what is mankind that you are mindful of them,
human beings that you care for them? (Psalm 8:3-4)

We are, by astronomical standards, a pampered, cosseted, cherished group of creatures.. .. If the Universe had not been made with the most exacting precision we could never have come into existence. It is my view that these circumstances indicate the universe was created for man to live in.” John O’Keefe (astronomer at NASA)

“Astronomy leads us to a unique event, a universe which was created out of nothing, one with the very delicate balance needed to provide exactly the conditions required to permit life, and one which has an underlying (one might say ‘supernatural’) plan.” Arno Penzias (Nobel prize in physics)

“It seems to me that when confronted with the marvels of life and the universe, one must ask why and not just how. The only possible answers are religious. . . . I find a need for God in the universe and in my own life.” Arthur L. Schawlow (Professor of Physics at Stanford University, 1981 Nobel Prize in physics)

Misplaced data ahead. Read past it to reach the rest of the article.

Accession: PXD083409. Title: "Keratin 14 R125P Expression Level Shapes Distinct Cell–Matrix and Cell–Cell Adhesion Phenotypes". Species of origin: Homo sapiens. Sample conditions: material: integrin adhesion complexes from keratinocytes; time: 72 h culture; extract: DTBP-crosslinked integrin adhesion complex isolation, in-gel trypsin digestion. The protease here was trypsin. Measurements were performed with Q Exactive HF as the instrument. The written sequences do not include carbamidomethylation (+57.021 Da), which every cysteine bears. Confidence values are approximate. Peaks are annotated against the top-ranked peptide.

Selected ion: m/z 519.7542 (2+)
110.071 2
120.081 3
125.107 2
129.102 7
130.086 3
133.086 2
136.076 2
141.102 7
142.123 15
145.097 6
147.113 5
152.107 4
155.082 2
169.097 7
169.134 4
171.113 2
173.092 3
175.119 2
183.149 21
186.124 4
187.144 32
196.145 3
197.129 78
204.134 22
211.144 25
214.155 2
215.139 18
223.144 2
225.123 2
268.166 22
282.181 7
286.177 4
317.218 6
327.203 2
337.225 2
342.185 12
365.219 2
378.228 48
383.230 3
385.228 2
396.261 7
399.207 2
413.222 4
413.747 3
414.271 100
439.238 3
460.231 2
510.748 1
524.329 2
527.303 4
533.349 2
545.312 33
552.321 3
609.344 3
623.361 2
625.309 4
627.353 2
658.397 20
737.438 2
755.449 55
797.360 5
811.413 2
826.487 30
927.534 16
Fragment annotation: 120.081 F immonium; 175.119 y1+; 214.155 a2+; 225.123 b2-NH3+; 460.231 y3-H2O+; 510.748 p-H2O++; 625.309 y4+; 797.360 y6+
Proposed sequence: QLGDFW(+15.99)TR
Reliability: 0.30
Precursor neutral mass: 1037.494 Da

5 You have made them a little lower than the angels
and crowned them with glory and honour.
6 You made them rulers over the works of your hands;
you put everything under their feet:
7 all flocks and herds,
and the animals of the wild,
8 the birds in the sky,
and the fish in the sea,
all that swim the paths of the seas.

9 LORD, our Lord,
how majestic is your name in all the earth! (Psalm 8:5-9)

 

Jul 7, 2011
neil

Where’s the cup-holder? A 360 view of the Discovery flight deck

Pages:12»
Facebook Twitter RSS Feed